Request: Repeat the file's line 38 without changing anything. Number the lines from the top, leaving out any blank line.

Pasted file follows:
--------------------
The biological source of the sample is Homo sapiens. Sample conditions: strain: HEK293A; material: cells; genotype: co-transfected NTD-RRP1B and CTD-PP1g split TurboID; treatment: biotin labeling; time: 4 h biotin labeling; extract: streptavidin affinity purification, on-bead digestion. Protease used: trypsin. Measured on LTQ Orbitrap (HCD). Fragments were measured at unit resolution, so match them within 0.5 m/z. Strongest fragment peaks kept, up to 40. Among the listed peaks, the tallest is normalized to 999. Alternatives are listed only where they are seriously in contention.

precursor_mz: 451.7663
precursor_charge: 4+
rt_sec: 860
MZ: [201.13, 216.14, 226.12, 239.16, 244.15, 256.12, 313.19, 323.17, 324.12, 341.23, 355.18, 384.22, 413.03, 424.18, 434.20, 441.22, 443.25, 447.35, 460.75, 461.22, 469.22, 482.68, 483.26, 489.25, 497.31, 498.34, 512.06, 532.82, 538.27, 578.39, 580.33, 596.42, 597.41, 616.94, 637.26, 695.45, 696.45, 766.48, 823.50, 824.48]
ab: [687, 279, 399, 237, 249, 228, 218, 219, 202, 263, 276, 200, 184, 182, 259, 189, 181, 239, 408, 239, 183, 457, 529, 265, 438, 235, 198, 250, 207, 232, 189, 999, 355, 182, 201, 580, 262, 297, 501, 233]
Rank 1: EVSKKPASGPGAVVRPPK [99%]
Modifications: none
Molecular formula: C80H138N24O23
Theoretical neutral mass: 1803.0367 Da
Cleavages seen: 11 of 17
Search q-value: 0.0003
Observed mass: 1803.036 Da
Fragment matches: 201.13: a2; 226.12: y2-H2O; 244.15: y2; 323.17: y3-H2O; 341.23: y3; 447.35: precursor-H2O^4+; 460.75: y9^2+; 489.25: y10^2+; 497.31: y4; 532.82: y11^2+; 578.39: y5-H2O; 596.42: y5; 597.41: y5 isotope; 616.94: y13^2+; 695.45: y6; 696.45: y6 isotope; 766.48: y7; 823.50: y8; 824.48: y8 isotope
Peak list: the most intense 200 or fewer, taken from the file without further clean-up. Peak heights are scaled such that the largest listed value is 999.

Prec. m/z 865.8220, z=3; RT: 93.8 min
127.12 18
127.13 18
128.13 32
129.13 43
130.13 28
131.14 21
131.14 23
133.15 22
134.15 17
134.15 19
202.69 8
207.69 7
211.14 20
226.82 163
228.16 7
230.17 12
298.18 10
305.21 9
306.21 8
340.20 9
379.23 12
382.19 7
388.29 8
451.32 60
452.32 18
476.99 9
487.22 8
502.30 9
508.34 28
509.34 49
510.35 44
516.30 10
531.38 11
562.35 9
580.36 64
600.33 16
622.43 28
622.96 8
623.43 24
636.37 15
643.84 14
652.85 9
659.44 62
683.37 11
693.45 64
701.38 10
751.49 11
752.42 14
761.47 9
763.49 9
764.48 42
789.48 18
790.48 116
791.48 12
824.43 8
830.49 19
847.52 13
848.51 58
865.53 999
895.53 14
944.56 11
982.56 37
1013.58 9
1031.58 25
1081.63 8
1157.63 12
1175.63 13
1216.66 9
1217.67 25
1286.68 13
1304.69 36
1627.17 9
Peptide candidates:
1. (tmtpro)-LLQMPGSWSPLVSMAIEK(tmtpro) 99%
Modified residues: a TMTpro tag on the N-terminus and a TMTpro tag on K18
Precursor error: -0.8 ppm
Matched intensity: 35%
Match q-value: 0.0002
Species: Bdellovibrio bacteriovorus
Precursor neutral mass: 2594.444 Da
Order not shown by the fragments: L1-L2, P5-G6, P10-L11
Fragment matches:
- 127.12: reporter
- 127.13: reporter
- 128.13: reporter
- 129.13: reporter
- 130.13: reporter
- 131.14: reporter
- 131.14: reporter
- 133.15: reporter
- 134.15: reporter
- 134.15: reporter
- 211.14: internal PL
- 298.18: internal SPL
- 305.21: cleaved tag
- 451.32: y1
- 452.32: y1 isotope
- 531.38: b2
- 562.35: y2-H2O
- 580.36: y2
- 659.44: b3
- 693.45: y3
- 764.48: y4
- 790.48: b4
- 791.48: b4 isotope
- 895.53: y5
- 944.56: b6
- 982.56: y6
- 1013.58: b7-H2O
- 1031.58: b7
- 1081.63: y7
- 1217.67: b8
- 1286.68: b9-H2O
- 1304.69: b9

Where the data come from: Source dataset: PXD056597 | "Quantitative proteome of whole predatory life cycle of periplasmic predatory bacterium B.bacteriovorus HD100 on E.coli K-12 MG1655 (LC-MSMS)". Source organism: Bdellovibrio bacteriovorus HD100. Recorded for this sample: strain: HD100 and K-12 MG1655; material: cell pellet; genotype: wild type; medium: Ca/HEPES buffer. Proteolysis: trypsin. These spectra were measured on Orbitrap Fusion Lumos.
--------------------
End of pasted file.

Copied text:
382.19 7